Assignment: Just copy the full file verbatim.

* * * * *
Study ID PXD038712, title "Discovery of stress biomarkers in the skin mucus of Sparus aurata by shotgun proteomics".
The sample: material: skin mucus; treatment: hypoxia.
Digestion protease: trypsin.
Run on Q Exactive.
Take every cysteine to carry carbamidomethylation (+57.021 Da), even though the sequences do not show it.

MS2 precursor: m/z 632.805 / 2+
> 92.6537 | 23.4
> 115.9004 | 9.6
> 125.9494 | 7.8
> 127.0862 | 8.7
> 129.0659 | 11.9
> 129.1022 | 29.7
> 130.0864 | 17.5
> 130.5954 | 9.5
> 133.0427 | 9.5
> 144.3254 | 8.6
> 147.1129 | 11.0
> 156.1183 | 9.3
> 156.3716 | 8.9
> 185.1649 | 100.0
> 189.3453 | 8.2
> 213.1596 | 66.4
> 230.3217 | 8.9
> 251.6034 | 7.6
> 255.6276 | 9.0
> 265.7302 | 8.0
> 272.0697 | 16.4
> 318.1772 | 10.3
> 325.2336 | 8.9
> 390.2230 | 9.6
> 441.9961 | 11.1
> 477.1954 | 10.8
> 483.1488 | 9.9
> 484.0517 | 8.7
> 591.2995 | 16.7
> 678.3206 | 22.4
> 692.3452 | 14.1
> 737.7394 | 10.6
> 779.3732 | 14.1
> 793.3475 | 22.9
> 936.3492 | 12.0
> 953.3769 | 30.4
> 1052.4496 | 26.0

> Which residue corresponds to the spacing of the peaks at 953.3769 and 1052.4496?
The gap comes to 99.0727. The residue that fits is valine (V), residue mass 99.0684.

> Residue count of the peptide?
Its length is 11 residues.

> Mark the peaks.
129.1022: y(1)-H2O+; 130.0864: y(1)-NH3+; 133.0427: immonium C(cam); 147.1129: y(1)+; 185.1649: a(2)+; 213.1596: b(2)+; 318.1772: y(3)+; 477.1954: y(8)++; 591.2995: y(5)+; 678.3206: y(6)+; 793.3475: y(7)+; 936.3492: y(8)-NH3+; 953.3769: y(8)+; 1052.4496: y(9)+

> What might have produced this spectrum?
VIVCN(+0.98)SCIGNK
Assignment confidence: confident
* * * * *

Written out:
Study ID PXD038712, title "Discovery of stress biomarkers in the skin mucus of Sparus aurata by shotgun proteomics".
The sample: material: skin mucus; treatment: hypoxia.
Digestion protease: trypsin.
Run on Q Exactive.
Take every cysteine to carry carbamidomethylation (+57.021 Da), even though the sequences do not show it.

MS2 precursor: m/z 632.805 / 2+
> 92.6537 | 23.4
> 115.9004 | 9.6
> 125.9494 | 7.8
> 127.0862 | 8.7
> 129.0659 | 11.9
> 129.1022 | 29.7
> 130.0864 | 17.5
> 130.5954 | 9.5
> 133.0427 | 9.5
> 144.3254 | 8.6
> 147.1129 | 11.0
> 156.1183 | 9.3
> 156.3716 | 8.9
> 185.1649 | 100.0
> 189.3453 | 8.2
> 213.1596 | 66.4
> 230.3217 | 8.9
> 251.6034 | 7.6
> 255.6276 | 9.0
> 265.7302 | 8.0
> 272.0697 | 16.4
> 318.1772 | 10.3
> 325.2336 | 8.9
> 390.2230 | 9.6
> 441.9961 | 11.1
> 477.1954 | 10.8
> 483.1488 | 9.9
> 484.0517 | 8.7
> 591.2995 | 16.7
> 678.3206 | 22.4
> 692.3452 | 14.1
> 737.7394 | 10.6
> 779.3732 | 14.1
> 793.3475 | 22.9
> 936.3492 | 12.0
> 953.3769 | 30.4
> 1052.4496 | 26.0

> Which residue corresponds to the spacing of the peaks at 953.3769 and 1052.4496?
The gap comes to 99.0727. The residue that fits is valine (V), residue mass 99.0684.

> Residue count of the peptide?
Its length is 11 residues.

> Mark the peaks.
129.1022: y(1)-H2O+; 130.0864: y(1)-NH3+; 133.0427: immonium C(cam); 147.1129: y(1)+; 185.1649: a(2)+; 213.1596: b(2)+; 318.1772: y(3)+; 477.1954: y(8)++; 591.2995: y(5)+; 678.3206: y(6)+; 793.3475: y(7)+; 936.3492: y(8)-NH3+; 953.3769: y(8)+; 1052.4496: y(9)+

> What might have produced this spectrum?
VIVCN(+0.98)SCIGNK
Assignment confidence: confident